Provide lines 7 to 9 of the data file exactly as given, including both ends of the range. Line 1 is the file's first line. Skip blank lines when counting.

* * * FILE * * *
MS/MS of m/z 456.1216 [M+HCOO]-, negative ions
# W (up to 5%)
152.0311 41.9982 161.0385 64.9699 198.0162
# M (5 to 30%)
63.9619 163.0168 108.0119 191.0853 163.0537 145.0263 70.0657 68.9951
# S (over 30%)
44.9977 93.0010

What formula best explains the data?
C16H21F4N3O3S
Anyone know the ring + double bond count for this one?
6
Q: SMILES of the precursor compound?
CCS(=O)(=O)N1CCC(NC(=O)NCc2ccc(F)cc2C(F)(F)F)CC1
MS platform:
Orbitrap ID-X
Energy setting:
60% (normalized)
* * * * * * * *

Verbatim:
44.9977 93.0010

What formula best explains the data?
C16H21F4N3O3S